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John R. Brinkley

John R.  Brinkley

"Goat gland doctor," radio pioneer. 1885-1942

John R. Brinkley became nationally known as the "goat gland doctor" for his controversial medical practice that promised virility for his male patients. He was a pioneer in radio broadcasting and advertising, as he promoted his services to his large listening audience.

John Romulus (later changed to Richard) Brinkley was born July 8, 1885, in Beta, North Carolina, the only son of country physician John Richard Brinkley and his wife, Candace. An orphan by the age of 10, he was reared by an aunt and had a rather haphazard elementary school education.

After a nomadic life as a railroad telegrapher he attended Eclectic Medical College in Kansas City, Kansas, but never graduated. He was however, able to practice in Arkansas with an undergraduate license and managed to acquire several fraudulent (or questionable) diplomas.

Making use of the reciprocal agreements between states Brinkley settled in Milford, Kansas in 1916. There he began to transplant the gonads of goats into his aging customers with the promise of masculine virility. He was soon attracting national attention with his "goat gland" transplant surgery. For several years, the practice was very successful financially and Brinkley built a clinic, as well as a powerful radio transmitter.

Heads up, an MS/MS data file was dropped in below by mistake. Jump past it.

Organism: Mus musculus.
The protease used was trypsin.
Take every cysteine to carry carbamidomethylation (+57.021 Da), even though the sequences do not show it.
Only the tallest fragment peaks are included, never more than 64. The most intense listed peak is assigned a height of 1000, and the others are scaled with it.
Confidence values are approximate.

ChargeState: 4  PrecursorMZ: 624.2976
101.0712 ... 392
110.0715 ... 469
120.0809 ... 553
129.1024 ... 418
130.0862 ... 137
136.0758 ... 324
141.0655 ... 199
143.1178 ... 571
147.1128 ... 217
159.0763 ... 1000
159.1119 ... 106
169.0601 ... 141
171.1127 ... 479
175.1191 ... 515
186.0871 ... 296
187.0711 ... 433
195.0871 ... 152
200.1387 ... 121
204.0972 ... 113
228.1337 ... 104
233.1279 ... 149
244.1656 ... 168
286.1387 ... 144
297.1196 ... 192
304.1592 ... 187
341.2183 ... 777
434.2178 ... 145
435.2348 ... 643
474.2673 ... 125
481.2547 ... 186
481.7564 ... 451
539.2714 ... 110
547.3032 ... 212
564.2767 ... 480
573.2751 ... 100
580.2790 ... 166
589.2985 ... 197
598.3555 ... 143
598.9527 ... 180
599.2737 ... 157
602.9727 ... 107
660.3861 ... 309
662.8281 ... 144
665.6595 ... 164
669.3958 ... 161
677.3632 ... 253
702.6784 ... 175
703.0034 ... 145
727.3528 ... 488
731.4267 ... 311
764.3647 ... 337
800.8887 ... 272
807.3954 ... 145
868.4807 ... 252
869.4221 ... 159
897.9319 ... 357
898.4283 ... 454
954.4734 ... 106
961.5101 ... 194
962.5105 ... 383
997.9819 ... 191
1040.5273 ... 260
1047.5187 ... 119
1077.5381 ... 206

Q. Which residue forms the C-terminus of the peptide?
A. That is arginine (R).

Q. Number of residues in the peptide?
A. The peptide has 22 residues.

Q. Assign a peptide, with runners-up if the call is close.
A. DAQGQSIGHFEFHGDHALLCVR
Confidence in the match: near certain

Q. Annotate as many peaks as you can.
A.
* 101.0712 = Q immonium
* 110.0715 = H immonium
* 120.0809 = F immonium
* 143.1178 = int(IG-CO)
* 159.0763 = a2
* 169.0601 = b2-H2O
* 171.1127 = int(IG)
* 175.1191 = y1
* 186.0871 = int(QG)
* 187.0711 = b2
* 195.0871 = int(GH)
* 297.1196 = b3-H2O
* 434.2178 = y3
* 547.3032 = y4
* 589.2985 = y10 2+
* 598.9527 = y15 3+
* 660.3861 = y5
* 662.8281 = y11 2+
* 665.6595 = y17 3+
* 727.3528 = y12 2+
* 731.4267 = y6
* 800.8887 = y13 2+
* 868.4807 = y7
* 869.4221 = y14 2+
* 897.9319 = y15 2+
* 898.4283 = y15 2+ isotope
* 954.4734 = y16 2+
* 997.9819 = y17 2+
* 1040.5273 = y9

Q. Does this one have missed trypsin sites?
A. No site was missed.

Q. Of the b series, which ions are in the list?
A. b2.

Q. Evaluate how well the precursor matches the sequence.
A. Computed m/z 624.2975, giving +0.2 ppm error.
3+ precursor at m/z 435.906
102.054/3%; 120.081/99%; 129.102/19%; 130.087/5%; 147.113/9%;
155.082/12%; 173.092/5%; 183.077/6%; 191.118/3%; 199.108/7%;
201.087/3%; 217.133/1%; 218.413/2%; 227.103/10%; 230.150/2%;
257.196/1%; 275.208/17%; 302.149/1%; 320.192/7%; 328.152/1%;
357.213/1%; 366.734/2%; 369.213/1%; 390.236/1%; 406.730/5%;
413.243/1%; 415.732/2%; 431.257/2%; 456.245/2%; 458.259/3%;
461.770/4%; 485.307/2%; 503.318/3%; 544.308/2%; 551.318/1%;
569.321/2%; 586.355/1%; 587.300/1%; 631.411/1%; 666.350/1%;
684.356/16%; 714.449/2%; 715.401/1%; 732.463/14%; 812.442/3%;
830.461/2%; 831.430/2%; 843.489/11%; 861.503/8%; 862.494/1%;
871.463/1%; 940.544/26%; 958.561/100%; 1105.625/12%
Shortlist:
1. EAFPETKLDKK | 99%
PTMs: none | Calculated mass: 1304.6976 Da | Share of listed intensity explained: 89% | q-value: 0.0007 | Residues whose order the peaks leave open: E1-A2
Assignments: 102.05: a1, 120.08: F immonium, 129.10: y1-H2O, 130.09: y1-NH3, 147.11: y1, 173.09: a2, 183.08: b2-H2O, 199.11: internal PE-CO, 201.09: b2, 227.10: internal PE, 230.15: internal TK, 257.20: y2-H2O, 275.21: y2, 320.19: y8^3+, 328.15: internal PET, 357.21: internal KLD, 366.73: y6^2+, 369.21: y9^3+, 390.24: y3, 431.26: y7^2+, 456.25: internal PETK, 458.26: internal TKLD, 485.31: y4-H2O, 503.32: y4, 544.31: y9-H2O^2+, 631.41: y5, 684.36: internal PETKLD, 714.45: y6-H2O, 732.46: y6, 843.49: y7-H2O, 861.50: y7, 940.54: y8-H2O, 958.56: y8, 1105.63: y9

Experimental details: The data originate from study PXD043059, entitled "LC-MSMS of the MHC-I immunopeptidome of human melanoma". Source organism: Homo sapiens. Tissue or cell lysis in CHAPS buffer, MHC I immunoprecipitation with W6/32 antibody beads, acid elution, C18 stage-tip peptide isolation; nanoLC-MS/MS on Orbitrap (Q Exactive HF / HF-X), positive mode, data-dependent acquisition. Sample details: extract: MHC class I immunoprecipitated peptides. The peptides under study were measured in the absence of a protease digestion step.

He was able to build and operate one of the first radio stations in Kansas, KFKB (Kansas' First, Kansas' Best). Interspersed with the entertainment programs were ads for Brinkley's secret remedies. Brinkley reached a nationwide audience with his radio programs and he began diagnosing the nation's illnesses over the airwaves. In 1923 he was linked to a "diploma mill" and it was finally discovered that he had no formal medical training. Despite these revelations, Brinkley maintained a loyal following.

John R. Brinkley at a political rallyWhen opposition from the organized medical community resulted in revocation of his radio and medical license he turned to politics. Conducting a vigorous write in campaign for governor of Kansas in 1930, Brinkley garnered nearly 30 percent of the vote. After two subsequent unsuccessful campaigns for the office, he shifted his headquarters of operation to Del Rio, Texas, and built what would become radio station XERA in Villa Acuna, Coahaila. He shifted his speciality from gland implants to the prostate gland.

During his last years Brinkley was sued for malpractice, indicted for mail fraud by the federal government, and forced to declare bankruptcy in 1941. After three heart attacks and the amputation of a leg, Brinkley died May 26, 1942 in San Antonio, Texas.

William Allen White Foundation documentary: Excerpt on John Brinkley from William Allen White: What's the Matter with Kansas

Entry: Brinkley, John R.

Author: Kansas Historical Society

Author information: The Kansas Historical Society is a state agency charged with actively safeguarding and sharing the state's history.

Date Created: June 2003

Date Modified: October 2023

The author of this article is solely responsible for its content.